Examine the view that, ‘Ownership and control of the media affect media content".  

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M.P. Ossa eNotes educator| Certified Educator

Media, which is the plural of the word "medium", or "way", entails precisely that: any way that can be used to profess information. The problem with this word is that its meaning is suffering as a result of, both, a digital divide and generational gap among those who use the term. 

For example, 30 years ago, the word "media" encompassed mainly three conduits to get information: a) newspapers, b) radio, c) television. 

At that time, those who owned any of these three forms of media were essentially in charge of many things, such as how news were to be disseminated, what would take center stage, what would be considered "first page news", and what would have been considered "newsworthy".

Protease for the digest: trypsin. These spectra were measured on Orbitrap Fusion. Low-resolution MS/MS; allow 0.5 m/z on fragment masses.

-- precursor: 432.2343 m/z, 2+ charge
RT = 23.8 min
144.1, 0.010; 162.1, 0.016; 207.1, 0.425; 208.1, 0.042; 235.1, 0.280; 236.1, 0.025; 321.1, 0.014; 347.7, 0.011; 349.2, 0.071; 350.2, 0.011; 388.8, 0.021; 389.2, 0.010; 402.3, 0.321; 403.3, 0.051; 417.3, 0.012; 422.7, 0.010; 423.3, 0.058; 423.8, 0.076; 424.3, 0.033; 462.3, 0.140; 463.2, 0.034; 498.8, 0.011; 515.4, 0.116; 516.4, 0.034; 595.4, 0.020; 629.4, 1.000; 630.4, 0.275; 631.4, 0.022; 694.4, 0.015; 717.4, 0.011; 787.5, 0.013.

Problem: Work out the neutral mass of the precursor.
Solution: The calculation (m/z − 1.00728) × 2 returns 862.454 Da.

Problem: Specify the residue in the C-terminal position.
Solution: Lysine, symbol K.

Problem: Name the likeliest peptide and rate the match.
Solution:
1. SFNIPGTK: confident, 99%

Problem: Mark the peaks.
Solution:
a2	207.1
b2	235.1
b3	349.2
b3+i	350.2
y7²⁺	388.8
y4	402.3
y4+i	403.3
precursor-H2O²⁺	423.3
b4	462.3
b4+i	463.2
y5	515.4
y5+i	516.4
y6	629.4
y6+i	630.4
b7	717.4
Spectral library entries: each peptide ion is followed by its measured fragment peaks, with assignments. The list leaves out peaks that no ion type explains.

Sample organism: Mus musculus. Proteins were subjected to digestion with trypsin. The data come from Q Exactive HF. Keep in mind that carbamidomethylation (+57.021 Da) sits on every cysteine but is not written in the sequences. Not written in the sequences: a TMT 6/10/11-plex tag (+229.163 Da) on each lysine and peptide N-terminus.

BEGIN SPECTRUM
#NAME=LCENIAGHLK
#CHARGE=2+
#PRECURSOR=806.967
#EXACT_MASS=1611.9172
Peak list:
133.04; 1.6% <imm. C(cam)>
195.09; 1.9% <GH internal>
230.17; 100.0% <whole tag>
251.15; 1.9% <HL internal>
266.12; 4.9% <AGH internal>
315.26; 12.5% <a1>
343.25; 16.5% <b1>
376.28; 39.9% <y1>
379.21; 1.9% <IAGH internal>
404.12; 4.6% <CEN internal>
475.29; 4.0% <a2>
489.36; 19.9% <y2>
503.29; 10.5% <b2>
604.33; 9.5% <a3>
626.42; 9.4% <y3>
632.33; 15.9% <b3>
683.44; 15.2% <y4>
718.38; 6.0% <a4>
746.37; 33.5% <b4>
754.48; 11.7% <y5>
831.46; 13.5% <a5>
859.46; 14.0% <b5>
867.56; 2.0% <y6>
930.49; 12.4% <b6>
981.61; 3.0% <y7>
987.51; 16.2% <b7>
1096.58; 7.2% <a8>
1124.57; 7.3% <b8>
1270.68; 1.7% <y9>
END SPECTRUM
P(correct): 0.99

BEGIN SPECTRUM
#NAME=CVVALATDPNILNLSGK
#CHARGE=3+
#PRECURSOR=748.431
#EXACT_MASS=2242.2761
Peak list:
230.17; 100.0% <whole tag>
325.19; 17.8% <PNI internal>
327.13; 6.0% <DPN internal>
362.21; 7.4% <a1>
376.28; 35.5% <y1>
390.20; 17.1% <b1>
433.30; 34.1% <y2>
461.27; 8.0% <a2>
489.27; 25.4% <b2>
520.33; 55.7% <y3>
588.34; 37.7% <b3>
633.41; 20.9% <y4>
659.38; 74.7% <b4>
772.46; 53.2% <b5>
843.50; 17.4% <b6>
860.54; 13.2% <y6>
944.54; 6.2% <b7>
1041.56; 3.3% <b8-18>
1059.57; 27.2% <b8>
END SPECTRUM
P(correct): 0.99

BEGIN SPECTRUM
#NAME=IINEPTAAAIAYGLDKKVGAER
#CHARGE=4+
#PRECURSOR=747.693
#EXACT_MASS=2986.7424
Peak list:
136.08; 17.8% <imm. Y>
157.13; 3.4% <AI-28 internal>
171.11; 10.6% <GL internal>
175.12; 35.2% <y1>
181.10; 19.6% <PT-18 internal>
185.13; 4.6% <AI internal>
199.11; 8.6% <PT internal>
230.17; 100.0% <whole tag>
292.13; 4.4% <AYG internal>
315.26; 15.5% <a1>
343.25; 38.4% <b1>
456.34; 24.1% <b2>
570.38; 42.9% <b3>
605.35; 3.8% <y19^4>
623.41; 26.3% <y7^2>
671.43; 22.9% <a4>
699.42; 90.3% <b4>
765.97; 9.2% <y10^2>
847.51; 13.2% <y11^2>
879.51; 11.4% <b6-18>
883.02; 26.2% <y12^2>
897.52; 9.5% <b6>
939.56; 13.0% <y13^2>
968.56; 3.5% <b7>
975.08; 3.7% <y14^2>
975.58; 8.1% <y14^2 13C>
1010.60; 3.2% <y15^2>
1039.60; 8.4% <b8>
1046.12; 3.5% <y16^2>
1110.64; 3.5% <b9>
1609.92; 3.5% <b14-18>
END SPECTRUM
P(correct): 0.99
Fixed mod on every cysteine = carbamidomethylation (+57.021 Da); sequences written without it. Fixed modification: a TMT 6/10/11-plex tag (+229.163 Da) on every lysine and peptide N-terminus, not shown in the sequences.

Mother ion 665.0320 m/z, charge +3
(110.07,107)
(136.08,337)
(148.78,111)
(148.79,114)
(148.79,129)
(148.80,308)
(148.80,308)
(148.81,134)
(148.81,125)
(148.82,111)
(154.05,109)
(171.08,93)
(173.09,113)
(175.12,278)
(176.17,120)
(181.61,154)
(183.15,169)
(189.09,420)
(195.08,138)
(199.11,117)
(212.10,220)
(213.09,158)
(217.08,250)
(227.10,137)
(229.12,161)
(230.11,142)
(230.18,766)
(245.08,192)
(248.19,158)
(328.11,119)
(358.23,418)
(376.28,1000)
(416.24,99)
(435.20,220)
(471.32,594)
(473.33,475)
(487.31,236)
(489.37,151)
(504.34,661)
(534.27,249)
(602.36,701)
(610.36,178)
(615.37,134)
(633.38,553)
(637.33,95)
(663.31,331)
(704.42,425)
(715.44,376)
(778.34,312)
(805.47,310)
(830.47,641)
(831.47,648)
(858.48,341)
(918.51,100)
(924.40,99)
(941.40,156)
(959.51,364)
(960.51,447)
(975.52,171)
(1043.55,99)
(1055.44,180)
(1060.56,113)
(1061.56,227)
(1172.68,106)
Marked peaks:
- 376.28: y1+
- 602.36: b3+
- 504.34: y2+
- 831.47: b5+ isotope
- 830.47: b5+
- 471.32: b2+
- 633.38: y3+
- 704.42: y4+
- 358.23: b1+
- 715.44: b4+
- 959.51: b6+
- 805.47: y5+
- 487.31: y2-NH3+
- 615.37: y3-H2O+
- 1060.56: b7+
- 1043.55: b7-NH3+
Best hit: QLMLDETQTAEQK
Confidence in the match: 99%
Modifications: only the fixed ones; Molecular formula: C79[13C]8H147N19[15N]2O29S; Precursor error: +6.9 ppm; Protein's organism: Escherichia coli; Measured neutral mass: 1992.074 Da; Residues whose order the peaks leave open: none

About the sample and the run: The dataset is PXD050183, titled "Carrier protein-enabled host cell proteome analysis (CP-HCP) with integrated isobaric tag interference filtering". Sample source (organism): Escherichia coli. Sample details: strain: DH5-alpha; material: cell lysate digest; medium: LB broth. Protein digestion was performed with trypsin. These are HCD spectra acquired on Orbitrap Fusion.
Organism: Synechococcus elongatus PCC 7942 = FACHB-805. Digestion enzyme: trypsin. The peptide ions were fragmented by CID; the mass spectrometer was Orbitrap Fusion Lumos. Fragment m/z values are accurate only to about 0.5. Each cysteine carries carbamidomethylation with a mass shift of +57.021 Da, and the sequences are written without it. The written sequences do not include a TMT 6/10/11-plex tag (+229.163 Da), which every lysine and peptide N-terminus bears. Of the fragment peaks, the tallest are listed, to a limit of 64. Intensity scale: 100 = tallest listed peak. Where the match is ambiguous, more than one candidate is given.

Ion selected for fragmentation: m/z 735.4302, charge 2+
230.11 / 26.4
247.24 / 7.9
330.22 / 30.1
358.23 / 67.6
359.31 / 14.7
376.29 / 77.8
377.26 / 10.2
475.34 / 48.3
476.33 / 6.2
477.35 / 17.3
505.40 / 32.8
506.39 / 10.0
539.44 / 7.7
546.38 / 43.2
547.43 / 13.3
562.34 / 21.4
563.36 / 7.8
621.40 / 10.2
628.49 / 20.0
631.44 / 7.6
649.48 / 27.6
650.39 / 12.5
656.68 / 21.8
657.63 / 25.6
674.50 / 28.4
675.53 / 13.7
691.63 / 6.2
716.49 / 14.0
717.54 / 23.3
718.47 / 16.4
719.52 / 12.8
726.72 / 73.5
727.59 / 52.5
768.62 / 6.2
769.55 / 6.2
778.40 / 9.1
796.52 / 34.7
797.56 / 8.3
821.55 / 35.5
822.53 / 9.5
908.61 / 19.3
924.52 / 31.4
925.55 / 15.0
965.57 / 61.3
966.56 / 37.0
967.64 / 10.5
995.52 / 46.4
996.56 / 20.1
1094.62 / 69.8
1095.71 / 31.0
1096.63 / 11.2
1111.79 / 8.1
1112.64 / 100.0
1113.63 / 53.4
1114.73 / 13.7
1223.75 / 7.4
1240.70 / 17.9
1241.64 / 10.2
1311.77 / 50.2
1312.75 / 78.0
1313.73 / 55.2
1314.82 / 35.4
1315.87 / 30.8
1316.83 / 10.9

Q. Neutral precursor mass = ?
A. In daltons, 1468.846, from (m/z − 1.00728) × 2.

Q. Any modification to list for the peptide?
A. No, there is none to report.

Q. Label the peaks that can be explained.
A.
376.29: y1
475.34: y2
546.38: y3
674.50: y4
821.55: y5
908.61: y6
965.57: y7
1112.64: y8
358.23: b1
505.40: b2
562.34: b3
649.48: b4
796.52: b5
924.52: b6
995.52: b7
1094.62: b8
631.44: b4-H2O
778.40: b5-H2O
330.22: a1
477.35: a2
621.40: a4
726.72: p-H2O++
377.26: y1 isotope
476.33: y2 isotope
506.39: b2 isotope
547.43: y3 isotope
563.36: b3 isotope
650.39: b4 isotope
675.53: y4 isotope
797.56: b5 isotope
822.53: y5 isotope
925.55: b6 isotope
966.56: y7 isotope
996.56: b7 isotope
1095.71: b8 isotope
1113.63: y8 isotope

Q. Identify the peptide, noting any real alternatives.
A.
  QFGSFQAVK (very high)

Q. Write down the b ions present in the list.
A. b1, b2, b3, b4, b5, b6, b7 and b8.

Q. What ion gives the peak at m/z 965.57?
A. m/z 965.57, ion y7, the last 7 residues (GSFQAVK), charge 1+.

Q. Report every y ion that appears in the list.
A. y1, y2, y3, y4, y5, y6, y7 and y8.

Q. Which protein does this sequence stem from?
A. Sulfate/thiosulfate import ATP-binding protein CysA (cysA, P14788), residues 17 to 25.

Being in charge of any of those channels of information meant having the right to use personal judgement to decide what is to be put out there for society to know, and what is not. The reason why so many newspapers would send out undercover "snopes" to check on what the other paper was reporting was, back in the day, some of the ways in which publications selected their most important news. 

Journalism vs. TV

While journalism is meant to be impartial and objective, radio and TV do not have to abide by the same ethical principles. If radio and TV are broadcasting a journalism show, then the rules of ethics apply. Once the show is over, TV and radio are entirely dependent (most of the time) on commercial sponsoring. This need for sponsors may put those in charge of the medium in a predicament of sorts where they may have to compromise impartiality and report news or announcements that benefit the sponsor.